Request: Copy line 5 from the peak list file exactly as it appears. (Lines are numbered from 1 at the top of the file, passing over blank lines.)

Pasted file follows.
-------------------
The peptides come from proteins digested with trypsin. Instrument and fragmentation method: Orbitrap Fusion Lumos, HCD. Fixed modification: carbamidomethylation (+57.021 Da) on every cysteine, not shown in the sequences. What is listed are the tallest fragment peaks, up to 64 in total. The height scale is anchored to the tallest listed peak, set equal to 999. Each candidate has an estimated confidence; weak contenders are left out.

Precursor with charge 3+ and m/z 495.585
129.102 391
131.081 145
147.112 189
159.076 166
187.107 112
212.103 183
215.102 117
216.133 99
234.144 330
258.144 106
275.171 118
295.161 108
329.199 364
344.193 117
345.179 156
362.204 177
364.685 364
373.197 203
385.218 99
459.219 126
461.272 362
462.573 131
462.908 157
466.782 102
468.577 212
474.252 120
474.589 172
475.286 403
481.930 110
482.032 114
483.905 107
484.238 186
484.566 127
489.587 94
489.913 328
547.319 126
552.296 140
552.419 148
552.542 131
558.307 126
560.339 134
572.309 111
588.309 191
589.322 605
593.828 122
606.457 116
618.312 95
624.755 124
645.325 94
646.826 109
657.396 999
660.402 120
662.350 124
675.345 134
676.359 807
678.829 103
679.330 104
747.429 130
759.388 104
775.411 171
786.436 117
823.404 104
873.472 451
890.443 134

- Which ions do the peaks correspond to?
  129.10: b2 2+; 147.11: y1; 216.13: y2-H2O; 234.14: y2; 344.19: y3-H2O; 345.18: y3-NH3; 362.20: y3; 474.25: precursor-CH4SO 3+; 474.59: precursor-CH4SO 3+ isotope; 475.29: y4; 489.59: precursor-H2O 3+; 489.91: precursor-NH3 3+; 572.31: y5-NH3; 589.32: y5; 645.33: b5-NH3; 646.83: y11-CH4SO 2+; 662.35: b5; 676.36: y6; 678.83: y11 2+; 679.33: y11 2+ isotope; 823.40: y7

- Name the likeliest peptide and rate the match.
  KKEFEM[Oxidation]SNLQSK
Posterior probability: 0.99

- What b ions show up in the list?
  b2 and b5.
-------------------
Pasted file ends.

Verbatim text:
147.112 189